UBC Theses and Dissertations
The development of membrane associated functions in Micrococcaceae Groot Obbink, Derk Jan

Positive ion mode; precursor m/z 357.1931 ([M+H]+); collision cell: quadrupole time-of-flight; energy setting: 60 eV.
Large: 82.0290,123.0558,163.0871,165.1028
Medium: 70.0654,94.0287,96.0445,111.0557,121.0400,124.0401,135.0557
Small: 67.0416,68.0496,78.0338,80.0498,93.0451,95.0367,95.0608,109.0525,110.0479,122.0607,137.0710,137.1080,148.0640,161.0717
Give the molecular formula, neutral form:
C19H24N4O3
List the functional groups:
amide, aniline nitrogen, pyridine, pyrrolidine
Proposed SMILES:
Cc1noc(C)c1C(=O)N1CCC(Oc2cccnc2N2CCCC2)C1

Members of the Micrococcaceae were shown to have broad differences in the base composition of their DNA and to exhibit a strong correlation between aerobiosis and a high %GC. An analysis of the genome sizes of the DNA revealed a four-fold difference in the range. In general the organisms with a large genome had a high %GC. P. aerogenes, which had the smallest genome, was an anaerobe and had a genome comparable in size to that reported for mycoplasma. Hybridization studies between some organisms with small genomes showed that they were a genetically heterogeneous group. An examination of the amino acid requirements of the organisms showed that aerobic organisms with large genomes and high %GC were nutritionally independent while anaerobic organisms with small genomes and a low %GC had broad nutritional requirements. P. aerogenes would grow only in complex medium. In an effort to ob serve any developmental changes, amino acid transport, as one type of membrane associated function, was studied in a series of micrococci selected for their differences in genetic complexity. With the exception of P. aerogenes, which would grow only in complex medium, and with which no proline transport could be demonstrated, the transport of proline was a well developed process. It was shown to be energy dependent, specific for proline, to display saturation kinetics and to be derepressed in organisms auxotrophic for, and starved for this amino acid. Transport for isoleucine and methionine were also shown to be well developed in M. varians, M.sp.250 and SL aureus and it was concluded that the development of active transport was an early function in bacteria which may have given them a selective advantage. A study of membrane bound oxidative and phosphorylative enzymes showed that there was a strong correlation between the number of membrane bound oxidative and phosphorylative enzymes and aerobiosis. Treatment of the membranes with a dilute buffer containing EDTA, which affected the hydrophilic interactions in the membrane, had variable effects on the solubilization and activity of membrane bound enzymes. Triton-X which affected hydrophobic interactions had less variable results. The effect on the level of activity and the pattern of solubilization of a particular enzyme was similar in the different membrane systems studied. Therefore, hydrophobic interactions may be stable characteristics that are conserved. A study of the protein structure of the membrane revealed an increase in number of protein subunits and a general increase in the molecular weight of the subunits with increasing genetic complexity. Although increasing genome size seemed to confer nutritional independence and increased number and size of membrane subunits, functional aspects of the membrane were well developed in organisms with a small genome size.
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